For statistical analysis of the electrochemistry data two parameters were analyzed, (1) the maximum amplitude of the signals resulting from the application of potassium and (2) the clearance rate of the signals [the slope of the linear, declining portion of the signal between theT 20 and T 60 time points (see Fig. 1 B), with the T 20and T 60 points representing the time points at which the signal has declined by 20 and 60% of the maximum amplitude]. The clearance rate is an estimate of the maximal slope of the declining phase of the signal and is related to those processes responsible for removing DA from the extracellular space. This includes predominantly DA reuptake, but diffusion (and possibly metabolism) will play a greater role when there are fewer functional DA transporters in the region of the recording electrode (Wightman and Zimmerman, 1990;Cass et al., 1993; Suaud-Chagny et al., 1995; Garris et al., 1997). Signal amplitude, clearance rate, and tissue monoamine concentration were analyzed using t tests or ANOVAs, followed by Newman–Keuls post hoc comparisons as indicated in the Results.
Three to four weeks after the lesion
Locally applied potassium produced signals with reduction/oxidation current ratios characteristic for DA at all recording depths in the striatum and nucleus accumbens of all animals. Representative responses from the right striatum of GDNF + 6-OHDA– and of vehicle + 6-OHDA–treated rats are shown in Figure1 B. On the basis of observations of the placement of the electrode tracts in the present study and previous experience with recording from the striatum and nucleus accumbens (Cass et al., 1992, 1993; Cass and Gerhardt 1994,1995), recordings at a depth of 3.5–6.0 mm below the surface of the cortex are contained within the striatum (Fig. 1 A). Recordings at a depth of 6.5 mm are approximately at the junction of the striatum and the nucleus accumbens, whereas recordings at depths of 7.0 and 7.5 mm are within the nucleus accumbens.
Signal amplitudes from animals treated with vehicle or GDNF followed 6 hr later by saline injections are shown in Figure2. In the vehicle + saline–treated animals, there was no difference at any individual recording depth between the signals recorded from the treated side of the brain and the contralateral side. However, within each side, signal amplitude did drop off at the deeper recording sites, particularly in the region of the nucleus accumbens (p < 0.05, one-way repeated measures ANOVA). This is similar to what has been reported previously (Cass, 1996, 1997; Hebert et al., 1996) and is likely caused by the decreased density of dopaminergic innervation to the nucleus accumbens and adjacent striatum. In the GDNF + saline–treated animals, there was a tendency for signal amplitude to be augmented on the GDNF-treated side of the brain compared with the contralateral side (Fig. 2). However, this increase did not reach statistical significance. As with the vehicle + saline–treated animals, there was a significant difference in signal amplitude over depth on both the ipsilateral and contralateral sides of the GDNF + saline–treated rats (one-way repeated measures ANOVA).
In the animals treated with vehicle followed by 6-OHDA, there was a dramatic decrease in the amplitude of the signals on the lesioned side (Fig. 3). These reductions were significant in the dorsal striatum but not in the nucleus accumbens. In the GDNF + 6-OHDA–treated animals, the amplitude of the potassium-evoked signals tended to be decreased in the dorsal striatum on the treated side of the brain, but there was no main effect of treatment in the overall ANOVA (Fig. 3). However, if the signal amplitudes from the treated side of the brain of the GDNF + 6-OHDA group are compared with that from the treated side of the GDNF + Saline group (Fig. 2), there is a significant effect of treatment (two-way ANOVA with depth below the brain surface as a within factor; treatmentF = 6.45, p = 0.024; depthF = 8.78, p < 0.001; and interactionF = 2.35, p = 0.023). Similarly, there is also a significant effect of treatment between the treated sides of the GDNF + 6-OHDA group and the vehicle + 6-OHDA group (treatmentF = 11.17, p = 0.005; depthF = 1.51, p = 0.16; and interactionF = 2.01, p = 0.051).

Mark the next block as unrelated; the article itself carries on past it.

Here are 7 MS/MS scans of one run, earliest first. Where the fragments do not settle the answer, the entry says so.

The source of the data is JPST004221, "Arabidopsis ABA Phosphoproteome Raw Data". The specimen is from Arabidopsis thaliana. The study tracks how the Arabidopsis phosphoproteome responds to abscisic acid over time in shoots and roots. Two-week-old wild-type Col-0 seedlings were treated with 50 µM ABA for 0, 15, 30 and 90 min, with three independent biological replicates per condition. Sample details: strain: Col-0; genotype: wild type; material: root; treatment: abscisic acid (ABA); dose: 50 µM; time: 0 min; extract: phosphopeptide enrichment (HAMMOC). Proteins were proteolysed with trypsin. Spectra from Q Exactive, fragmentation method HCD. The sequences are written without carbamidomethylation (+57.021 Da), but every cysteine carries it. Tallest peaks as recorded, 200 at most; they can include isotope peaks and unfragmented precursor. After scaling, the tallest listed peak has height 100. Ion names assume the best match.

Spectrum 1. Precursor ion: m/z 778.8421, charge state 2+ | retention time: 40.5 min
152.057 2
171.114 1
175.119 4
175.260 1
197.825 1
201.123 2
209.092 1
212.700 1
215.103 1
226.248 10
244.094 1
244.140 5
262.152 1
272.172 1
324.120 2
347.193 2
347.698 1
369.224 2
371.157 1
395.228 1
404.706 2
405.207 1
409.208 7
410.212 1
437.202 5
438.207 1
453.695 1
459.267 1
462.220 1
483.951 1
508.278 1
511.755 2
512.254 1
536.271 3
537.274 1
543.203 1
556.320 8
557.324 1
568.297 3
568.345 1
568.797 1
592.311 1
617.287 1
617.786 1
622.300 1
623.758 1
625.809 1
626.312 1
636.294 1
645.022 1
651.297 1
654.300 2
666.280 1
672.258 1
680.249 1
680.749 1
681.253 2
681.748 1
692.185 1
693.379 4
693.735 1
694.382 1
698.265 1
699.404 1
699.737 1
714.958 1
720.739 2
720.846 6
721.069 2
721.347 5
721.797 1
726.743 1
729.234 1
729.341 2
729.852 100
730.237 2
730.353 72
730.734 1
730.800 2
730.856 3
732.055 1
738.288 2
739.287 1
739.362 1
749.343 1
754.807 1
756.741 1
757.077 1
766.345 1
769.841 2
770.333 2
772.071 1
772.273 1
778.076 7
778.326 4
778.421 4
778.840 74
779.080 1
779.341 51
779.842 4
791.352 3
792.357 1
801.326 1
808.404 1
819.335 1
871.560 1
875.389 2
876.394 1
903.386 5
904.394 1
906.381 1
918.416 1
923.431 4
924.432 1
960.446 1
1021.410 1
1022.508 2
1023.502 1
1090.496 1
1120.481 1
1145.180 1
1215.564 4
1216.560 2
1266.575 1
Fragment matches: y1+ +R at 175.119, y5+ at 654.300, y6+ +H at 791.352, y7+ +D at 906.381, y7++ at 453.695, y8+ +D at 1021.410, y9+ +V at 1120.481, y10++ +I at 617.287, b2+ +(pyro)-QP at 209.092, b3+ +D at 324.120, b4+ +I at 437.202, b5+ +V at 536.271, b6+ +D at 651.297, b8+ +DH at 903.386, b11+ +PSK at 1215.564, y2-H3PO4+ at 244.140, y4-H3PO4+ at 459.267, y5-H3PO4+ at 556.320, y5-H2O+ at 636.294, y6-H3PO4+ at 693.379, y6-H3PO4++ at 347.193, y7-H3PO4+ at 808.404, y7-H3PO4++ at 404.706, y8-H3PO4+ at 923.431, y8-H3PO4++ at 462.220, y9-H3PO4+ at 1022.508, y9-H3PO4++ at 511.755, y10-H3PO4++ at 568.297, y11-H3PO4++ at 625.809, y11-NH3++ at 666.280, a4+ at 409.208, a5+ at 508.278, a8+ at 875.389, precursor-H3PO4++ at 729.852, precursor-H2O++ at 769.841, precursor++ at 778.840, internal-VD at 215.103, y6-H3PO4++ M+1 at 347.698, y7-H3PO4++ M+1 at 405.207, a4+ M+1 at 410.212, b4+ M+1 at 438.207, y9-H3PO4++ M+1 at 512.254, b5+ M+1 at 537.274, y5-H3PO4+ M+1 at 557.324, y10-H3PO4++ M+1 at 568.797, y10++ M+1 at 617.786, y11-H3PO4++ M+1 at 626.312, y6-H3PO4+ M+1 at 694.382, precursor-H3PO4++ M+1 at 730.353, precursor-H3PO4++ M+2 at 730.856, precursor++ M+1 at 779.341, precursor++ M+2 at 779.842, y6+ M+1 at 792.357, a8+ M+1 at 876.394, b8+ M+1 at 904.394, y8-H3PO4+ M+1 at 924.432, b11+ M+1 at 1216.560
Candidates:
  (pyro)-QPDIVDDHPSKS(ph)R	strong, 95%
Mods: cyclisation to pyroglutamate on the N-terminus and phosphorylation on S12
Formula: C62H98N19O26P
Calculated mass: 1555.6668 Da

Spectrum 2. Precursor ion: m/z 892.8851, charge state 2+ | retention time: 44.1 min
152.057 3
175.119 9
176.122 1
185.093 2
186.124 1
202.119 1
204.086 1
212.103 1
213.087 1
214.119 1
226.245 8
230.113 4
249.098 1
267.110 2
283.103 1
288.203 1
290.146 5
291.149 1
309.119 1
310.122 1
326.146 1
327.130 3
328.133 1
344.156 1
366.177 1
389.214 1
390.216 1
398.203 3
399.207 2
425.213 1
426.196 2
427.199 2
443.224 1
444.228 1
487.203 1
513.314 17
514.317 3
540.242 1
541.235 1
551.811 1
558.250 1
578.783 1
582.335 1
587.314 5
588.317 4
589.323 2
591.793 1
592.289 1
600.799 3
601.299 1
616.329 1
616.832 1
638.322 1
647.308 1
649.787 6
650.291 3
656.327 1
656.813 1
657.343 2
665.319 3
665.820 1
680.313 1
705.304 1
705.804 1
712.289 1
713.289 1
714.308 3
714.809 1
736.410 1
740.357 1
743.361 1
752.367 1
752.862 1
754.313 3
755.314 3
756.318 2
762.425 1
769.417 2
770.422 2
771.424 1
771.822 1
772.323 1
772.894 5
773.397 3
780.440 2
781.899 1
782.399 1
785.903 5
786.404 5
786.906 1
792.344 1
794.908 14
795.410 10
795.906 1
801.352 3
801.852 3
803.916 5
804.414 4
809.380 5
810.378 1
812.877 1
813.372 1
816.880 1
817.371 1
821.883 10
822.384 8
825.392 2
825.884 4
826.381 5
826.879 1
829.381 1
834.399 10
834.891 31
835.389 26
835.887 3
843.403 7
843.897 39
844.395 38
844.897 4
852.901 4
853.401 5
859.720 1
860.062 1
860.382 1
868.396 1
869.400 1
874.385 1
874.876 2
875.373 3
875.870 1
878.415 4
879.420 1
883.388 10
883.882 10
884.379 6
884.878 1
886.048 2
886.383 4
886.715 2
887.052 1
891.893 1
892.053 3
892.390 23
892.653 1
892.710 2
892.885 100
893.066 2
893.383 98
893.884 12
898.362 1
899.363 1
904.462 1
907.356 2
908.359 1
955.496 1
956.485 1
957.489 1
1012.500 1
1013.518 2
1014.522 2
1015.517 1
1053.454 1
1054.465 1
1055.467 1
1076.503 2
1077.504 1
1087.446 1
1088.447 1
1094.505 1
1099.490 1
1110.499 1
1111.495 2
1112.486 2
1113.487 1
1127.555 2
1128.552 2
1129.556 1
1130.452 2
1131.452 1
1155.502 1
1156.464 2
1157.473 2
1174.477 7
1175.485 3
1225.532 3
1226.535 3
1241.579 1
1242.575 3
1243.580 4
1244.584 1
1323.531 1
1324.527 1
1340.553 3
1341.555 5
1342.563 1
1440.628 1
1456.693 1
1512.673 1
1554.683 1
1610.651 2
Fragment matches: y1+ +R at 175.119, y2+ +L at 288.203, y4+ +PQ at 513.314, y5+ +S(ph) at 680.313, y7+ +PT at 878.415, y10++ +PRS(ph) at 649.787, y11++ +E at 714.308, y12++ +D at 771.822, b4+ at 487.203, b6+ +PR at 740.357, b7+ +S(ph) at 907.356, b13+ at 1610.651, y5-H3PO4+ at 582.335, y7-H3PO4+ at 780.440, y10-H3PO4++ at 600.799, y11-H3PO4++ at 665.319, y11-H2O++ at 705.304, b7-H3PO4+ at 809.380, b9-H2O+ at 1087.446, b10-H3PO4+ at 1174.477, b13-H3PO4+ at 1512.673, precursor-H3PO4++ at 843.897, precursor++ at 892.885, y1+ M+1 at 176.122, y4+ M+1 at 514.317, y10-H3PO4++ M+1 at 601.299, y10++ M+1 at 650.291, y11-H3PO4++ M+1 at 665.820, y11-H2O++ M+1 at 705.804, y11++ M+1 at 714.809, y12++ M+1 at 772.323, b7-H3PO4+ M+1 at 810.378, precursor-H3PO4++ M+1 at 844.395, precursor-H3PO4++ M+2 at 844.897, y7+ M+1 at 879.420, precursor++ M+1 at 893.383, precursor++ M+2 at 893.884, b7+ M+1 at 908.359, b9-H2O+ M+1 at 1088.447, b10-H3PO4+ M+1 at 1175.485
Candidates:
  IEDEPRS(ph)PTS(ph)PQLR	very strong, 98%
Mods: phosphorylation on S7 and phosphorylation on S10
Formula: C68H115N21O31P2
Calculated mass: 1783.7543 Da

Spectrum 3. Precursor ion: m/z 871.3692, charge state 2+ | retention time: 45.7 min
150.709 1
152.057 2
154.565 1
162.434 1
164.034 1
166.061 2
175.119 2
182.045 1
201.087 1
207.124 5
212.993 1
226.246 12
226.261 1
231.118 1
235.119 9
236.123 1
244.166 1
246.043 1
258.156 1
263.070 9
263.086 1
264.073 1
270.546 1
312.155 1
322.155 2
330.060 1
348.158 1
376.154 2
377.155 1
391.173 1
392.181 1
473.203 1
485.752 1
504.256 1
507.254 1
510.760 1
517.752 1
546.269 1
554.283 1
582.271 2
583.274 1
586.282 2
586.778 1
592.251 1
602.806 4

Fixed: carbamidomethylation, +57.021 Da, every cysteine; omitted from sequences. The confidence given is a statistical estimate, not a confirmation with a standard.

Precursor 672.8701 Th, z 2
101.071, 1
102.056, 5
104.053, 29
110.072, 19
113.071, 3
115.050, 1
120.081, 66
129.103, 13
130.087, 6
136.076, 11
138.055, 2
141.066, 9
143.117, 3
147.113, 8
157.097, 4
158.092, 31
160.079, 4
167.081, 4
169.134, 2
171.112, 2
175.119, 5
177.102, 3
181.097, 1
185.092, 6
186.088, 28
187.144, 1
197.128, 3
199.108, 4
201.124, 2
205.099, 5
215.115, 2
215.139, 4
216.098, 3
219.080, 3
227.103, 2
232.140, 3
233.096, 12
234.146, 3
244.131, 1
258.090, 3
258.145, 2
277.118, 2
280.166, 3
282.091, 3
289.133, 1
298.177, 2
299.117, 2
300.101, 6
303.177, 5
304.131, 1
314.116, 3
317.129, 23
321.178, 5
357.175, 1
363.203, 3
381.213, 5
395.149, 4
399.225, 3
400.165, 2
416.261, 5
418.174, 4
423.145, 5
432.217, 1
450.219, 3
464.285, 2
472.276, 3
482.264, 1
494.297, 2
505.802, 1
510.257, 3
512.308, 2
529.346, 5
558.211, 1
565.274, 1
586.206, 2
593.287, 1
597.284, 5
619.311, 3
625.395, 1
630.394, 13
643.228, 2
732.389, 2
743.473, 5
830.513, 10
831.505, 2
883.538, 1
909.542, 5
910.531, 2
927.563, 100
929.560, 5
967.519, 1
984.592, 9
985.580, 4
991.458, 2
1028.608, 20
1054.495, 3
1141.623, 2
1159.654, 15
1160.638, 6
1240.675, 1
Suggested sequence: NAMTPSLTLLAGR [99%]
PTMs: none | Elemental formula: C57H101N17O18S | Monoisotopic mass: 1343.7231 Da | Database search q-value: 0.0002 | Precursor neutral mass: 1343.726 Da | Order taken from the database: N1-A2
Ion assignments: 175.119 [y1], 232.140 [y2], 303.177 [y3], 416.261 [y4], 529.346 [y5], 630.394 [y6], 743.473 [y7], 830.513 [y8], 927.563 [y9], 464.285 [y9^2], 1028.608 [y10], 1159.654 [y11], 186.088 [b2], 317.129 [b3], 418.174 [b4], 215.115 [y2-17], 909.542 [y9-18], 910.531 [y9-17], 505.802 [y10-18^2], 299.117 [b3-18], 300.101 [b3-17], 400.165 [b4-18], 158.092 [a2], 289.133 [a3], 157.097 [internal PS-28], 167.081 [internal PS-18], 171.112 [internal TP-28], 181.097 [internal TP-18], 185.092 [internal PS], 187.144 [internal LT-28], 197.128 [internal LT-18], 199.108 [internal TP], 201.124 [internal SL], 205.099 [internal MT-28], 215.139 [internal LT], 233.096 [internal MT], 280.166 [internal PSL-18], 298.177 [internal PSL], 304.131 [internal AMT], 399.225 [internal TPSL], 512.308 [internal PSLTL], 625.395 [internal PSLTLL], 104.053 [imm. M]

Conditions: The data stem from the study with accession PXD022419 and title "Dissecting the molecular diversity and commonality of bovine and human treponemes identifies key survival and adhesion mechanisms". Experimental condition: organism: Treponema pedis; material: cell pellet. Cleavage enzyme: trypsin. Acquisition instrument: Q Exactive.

The ANOVA results indicated that the 6-OHDA treatment in the vehicle + 6-OHDA animals decreased DA release in the dorsal striatum but not in the nucleus accumbens. Because only the striatum was effected, data from recordings at depths from 3.5 to 6.0 mm below the surface of the brain were averaged together for each animal to obtain an overall value for the striatum. When this was done, both signal amplitude and clearance rate were decreased on the treated side of the vehicle + 6-OHDA group by 83% (Fig. 4). On the right side of the GDNF + 6-OHDA–treated animals, signal amplitude was decreased by 41%, and clearance rate was decreased by 51% (Fig. 4). Both signal amplitude and clearance rate were significantly greater on the right side of the GDNF + 6-OHDA–treated animals than on the right side of the vehicle + 6-OHDA–treated animals.
DA levels in the striatum and substantia nigra are shown in Figure5. In the striatum there was a 19% decrease in DA levels on the treated side of the GDNF + saline animals. In the vehicle + 6-OHDA animals, there was an 81% decrease in DA levels on the treated side, and in the GDNF + 6-OHDA animals, there was a 48% decrease on the treated side. In the substantia nigra of the GDNF + saline–treated animals, there was a 92% increase in DA content on the right side. In the vehicle + 6-OHDA group, nigral DA levels were reduced by 76% on the lesioned side, whereas on the treated side of the GDNF + 6-OHDA–treated animals, there was a trend for an increase in nigral DA levels. In both the striatum and the nigra, DA levels on the right side of the GDNF + 6-OHDA–treated animals were significantly greater than levels on the right side of the vehicle + 6-OHDA–treated animals.